Buzz Break: 2000 Team Best Graded minor league baseball cards


From time to time, Buzz will break a box of something and post the results here. Like this and want to see more? Or maybe there’s a box you’d want to see busted? Send Buzz an email at

2000-team-best-graded-setsThe box: 2000 Team Best Graded minor league cards
Where to buy:
Check eBay

Packs per box: 18 plus one graded card (Packs: six 1998 Team Best Top Prospects Signature Series, six 1999 Team Best Player of the Year, six 2000 Team Best Rookies)
Cards per pack: 6
Cards in this box: 109

1998 base set completion: 
27 of 50 (54 percent)
Duplicates: 6
1999 base set completion: 
24 of 50 (48 percent)
Duplicates: 7
2000 base set completion: 
33 of 225 (15 percent)
Duplicates: 1

Base cards of note (1998) – Rick Ankiel, Eric Chavez, J.D. Drew, Mike Lowell, Ruben Rivera, Jimmy Rollins, Vernon Wells

Base cards of note (1999) – Rick Ankiel, Josh Hamilton, Corey Patterson, Aaron Rowand, CC Sabathia, Jayson Werth

Base cards of note (2000) – John Lackey, Ben Sheets, Josh Hamilton, Barry Zito, Pat Burrell, Mark Mulder


Insert/short-print cards: 4  (more in gallery below)
1998 Diamond Best (1) – Mike Lowell
1999 Player of the Year (1) – Adam Piatt
1999 Silver parallel (1) – George Lombard (/150)
Graded box-topper (1) – 1998 Team Best Diamond Best Rick Ankiel PSA 10 (only 130 cards as 10s out of 516 graded)


Autographs: 7
1998 Team Best Autographs (2) – Frank Catalanotto, Bryan Hebson
1999 Team Best Autographs (3) – CC Sabathia, Ben Petrick, Adam Everett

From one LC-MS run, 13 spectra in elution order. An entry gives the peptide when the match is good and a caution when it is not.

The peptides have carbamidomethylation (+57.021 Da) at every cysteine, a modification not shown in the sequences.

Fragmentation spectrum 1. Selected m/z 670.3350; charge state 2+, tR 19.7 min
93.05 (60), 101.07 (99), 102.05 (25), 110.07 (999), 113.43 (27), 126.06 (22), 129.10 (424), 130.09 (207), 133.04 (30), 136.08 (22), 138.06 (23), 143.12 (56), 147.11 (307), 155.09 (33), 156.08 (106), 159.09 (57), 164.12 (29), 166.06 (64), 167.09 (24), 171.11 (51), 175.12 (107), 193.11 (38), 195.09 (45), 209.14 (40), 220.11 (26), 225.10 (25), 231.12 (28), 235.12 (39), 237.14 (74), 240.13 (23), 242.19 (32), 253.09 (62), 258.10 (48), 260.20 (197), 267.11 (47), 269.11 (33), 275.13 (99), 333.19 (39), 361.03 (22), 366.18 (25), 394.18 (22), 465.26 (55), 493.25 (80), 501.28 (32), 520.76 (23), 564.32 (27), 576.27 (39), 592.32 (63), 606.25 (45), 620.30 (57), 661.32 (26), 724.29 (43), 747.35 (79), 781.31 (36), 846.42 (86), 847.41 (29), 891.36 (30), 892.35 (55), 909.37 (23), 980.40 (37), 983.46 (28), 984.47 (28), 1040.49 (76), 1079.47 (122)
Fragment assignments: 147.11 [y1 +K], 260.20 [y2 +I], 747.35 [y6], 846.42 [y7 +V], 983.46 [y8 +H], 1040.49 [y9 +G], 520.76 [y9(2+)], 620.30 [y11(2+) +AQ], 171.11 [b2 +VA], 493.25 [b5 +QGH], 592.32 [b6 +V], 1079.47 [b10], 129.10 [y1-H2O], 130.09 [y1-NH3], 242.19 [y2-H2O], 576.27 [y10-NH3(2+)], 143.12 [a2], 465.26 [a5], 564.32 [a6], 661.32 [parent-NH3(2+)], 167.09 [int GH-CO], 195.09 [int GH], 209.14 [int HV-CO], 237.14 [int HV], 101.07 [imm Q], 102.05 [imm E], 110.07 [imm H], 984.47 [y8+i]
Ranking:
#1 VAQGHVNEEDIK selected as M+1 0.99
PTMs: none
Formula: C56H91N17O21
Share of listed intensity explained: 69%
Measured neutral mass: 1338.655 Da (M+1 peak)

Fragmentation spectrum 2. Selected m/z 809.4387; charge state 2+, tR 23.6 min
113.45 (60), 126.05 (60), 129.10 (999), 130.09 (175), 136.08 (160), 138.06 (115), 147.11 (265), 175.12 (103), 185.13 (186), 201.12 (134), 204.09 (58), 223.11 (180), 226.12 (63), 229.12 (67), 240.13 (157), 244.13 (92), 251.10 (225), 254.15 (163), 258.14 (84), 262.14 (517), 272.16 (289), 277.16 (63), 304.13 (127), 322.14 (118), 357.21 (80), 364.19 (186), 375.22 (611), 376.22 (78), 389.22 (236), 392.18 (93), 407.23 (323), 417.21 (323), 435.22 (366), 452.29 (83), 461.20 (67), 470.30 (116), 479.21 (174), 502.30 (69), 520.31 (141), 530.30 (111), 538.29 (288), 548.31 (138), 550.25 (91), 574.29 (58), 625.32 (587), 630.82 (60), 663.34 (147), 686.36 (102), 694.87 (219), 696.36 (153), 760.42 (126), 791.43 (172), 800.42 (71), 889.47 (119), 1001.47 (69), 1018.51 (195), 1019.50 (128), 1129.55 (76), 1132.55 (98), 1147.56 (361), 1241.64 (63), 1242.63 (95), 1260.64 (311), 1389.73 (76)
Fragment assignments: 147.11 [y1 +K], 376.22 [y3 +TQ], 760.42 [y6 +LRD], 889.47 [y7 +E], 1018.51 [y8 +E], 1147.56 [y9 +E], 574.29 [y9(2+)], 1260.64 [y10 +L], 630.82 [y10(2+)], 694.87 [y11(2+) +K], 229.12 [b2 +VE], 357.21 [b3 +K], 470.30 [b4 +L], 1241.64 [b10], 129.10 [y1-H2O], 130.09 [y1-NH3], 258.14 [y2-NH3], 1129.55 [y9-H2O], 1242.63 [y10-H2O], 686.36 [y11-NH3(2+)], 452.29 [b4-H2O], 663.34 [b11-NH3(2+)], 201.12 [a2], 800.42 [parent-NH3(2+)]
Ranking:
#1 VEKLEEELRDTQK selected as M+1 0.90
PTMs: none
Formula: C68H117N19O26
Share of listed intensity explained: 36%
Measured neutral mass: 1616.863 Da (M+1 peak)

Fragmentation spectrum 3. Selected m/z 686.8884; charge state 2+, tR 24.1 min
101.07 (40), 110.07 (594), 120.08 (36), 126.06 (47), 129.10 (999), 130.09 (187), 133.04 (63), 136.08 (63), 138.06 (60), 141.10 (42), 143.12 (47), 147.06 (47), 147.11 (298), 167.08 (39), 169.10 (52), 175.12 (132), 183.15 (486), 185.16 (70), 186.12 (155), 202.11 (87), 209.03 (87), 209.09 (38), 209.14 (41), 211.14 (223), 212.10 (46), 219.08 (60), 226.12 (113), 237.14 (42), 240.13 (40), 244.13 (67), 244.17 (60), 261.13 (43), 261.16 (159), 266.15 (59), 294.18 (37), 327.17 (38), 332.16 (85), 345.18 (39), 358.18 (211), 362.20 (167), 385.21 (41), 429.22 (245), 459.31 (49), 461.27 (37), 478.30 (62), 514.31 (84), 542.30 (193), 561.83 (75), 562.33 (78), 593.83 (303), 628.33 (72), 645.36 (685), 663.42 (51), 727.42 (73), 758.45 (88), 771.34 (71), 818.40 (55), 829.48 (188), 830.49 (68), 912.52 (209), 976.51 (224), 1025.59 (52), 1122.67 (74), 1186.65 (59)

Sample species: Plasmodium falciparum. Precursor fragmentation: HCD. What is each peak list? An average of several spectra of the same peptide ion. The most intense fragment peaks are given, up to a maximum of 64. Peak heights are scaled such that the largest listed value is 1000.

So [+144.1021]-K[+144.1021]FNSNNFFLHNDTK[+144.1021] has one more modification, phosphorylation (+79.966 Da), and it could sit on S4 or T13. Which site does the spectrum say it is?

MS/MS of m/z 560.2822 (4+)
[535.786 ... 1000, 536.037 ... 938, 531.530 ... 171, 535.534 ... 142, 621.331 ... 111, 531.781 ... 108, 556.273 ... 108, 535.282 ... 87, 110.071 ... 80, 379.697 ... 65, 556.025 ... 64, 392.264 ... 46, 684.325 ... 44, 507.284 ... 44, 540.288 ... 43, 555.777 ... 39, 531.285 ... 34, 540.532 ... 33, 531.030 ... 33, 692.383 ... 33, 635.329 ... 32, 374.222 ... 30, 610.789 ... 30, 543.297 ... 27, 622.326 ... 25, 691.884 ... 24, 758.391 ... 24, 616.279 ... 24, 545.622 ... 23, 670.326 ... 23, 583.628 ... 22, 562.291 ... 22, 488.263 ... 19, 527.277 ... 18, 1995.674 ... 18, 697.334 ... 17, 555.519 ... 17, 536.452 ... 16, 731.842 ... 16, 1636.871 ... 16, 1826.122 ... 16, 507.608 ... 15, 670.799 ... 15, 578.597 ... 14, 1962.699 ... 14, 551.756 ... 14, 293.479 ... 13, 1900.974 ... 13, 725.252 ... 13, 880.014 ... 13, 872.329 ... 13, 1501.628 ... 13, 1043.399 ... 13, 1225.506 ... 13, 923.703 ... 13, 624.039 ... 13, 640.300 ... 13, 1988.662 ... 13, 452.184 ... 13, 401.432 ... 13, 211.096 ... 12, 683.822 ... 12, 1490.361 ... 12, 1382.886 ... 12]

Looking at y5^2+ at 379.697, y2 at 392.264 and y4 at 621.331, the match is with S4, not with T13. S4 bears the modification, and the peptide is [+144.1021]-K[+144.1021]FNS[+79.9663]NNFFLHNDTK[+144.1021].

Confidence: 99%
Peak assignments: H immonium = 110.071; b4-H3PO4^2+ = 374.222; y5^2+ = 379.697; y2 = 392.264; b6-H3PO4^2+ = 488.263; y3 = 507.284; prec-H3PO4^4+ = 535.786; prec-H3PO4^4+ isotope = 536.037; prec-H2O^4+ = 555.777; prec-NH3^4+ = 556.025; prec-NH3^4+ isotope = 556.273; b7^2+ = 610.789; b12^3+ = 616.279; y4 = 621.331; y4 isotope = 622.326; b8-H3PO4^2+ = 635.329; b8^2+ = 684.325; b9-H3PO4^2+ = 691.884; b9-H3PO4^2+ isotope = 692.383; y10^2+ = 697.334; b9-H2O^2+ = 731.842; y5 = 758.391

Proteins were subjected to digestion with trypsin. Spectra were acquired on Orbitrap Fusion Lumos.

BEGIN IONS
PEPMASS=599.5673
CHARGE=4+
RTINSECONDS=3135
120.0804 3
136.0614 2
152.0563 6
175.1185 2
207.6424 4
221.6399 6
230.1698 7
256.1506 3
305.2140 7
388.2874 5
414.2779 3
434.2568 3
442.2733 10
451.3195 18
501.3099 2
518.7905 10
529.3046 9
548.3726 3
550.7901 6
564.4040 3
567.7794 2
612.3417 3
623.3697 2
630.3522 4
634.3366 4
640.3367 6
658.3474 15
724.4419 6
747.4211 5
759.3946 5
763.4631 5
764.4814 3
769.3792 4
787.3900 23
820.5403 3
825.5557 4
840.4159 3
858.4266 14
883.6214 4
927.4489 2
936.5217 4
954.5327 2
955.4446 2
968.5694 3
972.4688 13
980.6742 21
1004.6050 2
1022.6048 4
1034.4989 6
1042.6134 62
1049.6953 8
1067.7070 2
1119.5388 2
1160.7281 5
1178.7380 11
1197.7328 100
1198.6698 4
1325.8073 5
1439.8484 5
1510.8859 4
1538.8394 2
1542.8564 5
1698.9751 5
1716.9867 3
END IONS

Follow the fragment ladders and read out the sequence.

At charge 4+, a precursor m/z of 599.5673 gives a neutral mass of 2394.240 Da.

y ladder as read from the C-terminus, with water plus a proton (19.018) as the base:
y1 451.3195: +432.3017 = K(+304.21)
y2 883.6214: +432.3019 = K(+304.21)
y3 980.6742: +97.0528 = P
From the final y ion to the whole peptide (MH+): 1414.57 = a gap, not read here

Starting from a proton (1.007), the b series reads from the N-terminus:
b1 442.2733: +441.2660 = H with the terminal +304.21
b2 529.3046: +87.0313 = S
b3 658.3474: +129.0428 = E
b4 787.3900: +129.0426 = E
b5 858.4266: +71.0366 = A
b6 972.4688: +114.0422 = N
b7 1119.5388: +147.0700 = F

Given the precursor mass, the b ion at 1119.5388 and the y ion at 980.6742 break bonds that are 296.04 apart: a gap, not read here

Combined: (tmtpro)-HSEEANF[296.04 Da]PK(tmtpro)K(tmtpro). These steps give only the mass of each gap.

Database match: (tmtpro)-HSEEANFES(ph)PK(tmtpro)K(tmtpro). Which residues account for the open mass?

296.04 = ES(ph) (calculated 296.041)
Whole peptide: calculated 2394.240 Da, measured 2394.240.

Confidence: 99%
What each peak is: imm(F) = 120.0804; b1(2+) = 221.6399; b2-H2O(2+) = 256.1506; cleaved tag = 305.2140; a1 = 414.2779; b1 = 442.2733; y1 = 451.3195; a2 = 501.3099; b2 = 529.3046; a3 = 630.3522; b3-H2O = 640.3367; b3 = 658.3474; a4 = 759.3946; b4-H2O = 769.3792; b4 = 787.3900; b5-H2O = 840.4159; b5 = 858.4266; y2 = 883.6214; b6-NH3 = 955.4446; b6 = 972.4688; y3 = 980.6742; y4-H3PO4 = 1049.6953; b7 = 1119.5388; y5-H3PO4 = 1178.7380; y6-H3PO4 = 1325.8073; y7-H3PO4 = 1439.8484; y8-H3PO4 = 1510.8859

2000 Team Best Autographs (2) – Chad Harville, Julio Lugo

What’s Buzz-worthy: Buzz picked this one up due to its sub-$15 price tag and was surprised by the format (I must’ve missed this one back then) and then the ripped results. The graded box-topper would have been a big card then and the ink, particularly from the 1999 wax, was impressive. (Not just the Sabathia as Petrick has an interesting story and Everett was a long-time MLB player.) This was a mixer of three Team Best products toward the end of its run as a minor-league card-maker that emphasized autographs pretty heavily in its boxes. These days, many of those promising prospects’ autos are pocket change but there are a few stars within each of those checklists. All in all, this is a rip that’s just for fun — a look back at the baseball card world of nearly 20 years ago — and it will be the first of a handful of these breaks we’ll spotlight here. … The lone drawback on these types of boxes is that in some packs (but not all) the glossed cards do stick together causing slight surface damage. Not one of the autographs was damaged, which was a big, big plus.

Product Grade: B
Box Grade:
 A+ (especially at that time)
Fun Grade: A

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